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Engage Your Readers with Emotion While writers might disagree over showing versus telling or plotting versus pantsing, none would argue this: If you want to write strong fiction, you must make your readers feel. The reader's experience must be an emotional journey of its own, one as involving as your characters' struggles, discoveries, and triumphs are for you. That's where The Emotional Craft of Fiction comes in. Veteran literary agent and expert fiction instructor Donald Maass shows you how to use story to provoke a visceral and emotional experience in readers. Topics covered include: • emotional modes of writing • beyond showing versus telling • your story's emotional world • moral stakes • connecting the inner and outer journeys • plot as emotional opportunities • invoking higher emotions, symbols, and emotional language • cascading change • story as emotional mirror • positive spirit and magnanimous writing • the hidden current that makes stories move Readers can simply read a novel...or they can experience it. The Emotional Craft of Fiction shows you how to make that happen.

Write Great Fiction Characters Emotion Viewpoint

Author : Nancy Kress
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Create Complex Characters How do you create a main character readers won't forget? How do you write a book in multiple-third-person point of view without confusing your readers (or yourself)? How do you plant essential information about a character's past into a story? Write Great Fiction: Characters, Emotion & Viewpoint by award-winning author Nancy Kress answers all of these questions and more! This accessible book is filled with interactive exercises and valuable advice that teaches you how to: • Choose and execute the best point of view for your story • Create three-dimensional and believable characters • Develop your characters' emotions • Create realistic love, fight, and death scenes • Use frustration to motivate your characters and drive your story With dozens of excerpts from some of today's most popular writers, Write Great Fiction: Characters, Emotion & Viewpoint provides you with the techniques you need to create characters and stories sure to linger in the hearts and minds of agents, editors, and readers long after they've finished your book.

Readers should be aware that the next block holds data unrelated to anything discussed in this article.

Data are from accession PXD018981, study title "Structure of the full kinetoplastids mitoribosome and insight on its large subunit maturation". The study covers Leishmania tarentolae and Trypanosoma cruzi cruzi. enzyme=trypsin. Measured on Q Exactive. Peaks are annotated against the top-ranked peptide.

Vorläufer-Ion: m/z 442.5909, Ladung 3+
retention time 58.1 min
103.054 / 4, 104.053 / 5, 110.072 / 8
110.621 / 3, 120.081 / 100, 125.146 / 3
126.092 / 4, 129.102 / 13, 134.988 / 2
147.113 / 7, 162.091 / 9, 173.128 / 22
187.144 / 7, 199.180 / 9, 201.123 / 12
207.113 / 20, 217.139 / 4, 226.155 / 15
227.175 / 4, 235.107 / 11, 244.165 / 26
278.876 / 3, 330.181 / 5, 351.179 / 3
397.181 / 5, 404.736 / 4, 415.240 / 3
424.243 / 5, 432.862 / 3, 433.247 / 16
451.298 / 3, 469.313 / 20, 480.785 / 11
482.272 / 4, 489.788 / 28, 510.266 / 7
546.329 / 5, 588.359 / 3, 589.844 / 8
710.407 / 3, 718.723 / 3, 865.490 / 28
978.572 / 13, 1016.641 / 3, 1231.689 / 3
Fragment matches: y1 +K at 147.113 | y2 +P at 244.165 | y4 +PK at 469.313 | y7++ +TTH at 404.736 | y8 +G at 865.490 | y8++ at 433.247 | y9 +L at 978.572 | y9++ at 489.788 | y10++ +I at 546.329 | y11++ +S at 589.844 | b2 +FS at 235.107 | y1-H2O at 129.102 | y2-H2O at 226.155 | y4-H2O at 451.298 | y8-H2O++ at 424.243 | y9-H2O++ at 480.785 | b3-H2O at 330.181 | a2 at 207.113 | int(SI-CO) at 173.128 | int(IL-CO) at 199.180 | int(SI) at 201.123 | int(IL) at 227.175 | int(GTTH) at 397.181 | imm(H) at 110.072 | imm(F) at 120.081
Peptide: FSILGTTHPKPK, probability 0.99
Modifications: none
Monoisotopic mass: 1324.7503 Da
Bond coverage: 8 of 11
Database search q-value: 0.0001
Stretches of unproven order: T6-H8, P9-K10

The Theory of Characterization in Prose Fiction Prior to 1740

Author : Arthur Jerrold Tieje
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Sentimentalism Ethics and the Culture of Feeling

Author : M. Bell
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Sentimentalism, Ethics and the Culture of Feeling defends feeling against customary distrust or condescension by showing that the affective turn of the eighteenth-century cult of sentiment, despite its sometimes surreal manifestations, has led to a positive culture of feeling. The very reaction against sentimentalism has taught us to identity sentimentality. Fiction, moreover, remains a principal means not just of discriminating quality of feeling but of appreciating its essentially imaginative nature.

MLN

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Modern Language Notes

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Provides image and full-text online access to back issues. Consult the online table of contents for specific holdings.

Studies in Language and Literature

Author : University of Minnesota
File Size : 35.77 MB